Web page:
As this Atlantic article laments, students are lacking a robust character education.
This has everything to do with the strong push for growth in math and reading since NCLB, continued under RTTT, and now will likely progress under ESSA. (Who can keep track of these acronyms?)
Obsession over growth in math and reading only will come at the expense of social studies, and other academic subjects. From my experience, I have seen first hand even the marginalization of science. Only the earnest push for STEM in recent years has slightly revitalized science education.
Rather than comment once again on the dramatic deficiencies of the deform movement, allow me to inform the reader on what educators actually do. I’m helping to rewrite a chapter in an elementary social studies methods textbook and here’s a brief draft excerpt: Give students evidence, one clue at a time. Ask them to consider […]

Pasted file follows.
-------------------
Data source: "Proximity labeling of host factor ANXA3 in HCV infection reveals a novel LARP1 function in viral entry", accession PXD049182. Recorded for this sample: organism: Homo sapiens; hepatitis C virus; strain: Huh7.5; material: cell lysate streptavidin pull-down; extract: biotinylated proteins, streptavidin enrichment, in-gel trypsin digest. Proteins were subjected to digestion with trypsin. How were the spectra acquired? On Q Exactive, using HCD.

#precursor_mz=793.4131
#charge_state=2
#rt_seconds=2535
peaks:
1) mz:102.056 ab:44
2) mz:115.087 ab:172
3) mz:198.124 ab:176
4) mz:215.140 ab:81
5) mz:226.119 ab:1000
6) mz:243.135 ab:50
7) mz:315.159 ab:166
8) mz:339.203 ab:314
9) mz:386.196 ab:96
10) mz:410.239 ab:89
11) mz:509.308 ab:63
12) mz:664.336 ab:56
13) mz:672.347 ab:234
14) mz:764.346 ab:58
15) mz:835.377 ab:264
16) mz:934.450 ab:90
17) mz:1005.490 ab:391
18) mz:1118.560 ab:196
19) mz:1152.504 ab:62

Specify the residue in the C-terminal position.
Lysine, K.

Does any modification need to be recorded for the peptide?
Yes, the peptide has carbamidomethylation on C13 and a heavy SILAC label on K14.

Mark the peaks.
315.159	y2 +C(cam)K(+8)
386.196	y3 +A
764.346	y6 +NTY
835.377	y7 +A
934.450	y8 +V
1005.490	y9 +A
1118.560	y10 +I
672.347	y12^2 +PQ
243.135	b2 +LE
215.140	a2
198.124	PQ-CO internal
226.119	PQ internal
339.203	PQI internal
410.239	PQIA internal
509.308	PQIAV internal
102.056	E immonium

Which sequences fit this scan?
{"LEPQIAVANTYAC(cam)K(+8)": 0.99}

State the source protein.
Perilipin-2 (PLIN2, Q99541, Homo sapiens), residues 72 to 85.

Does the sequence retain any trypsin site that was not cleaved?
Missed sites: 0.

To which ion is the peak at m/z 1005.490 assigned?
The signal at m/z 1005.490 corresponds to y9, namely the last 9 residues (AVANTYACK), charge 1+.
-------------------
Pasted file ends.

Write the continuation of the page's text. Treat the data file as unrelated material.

Between this panel, where I serve as a discussant, and our live broadcast of At the Chalk Face, I think the overall theme here is agitation, hoping I shame my colleagues into action. There is no excuse for self-identified democratic and social justice scholars to be silent any longer with what is happening to our […]
Tim and I are making our annual pilgrimage to the National Council for Social Studies (NCSS) conference, this year in Seattle. For us, most of the action happens at the College and University Faculty Assembly (CUFA), which is the “higher ed” portion of the entire event. That’s where scholars of social studies, with graduate student groupies […]
I’m discussing the Olympic Games in second grade. I asked the kids what they knew about the United States before assigning them other countries. Here’s a sample of what I heard: The United States is fun Denny’s Benning Road (presumably the student’s address) I ask, “What’s the capital of the United States?” Texas Mexico Mind […]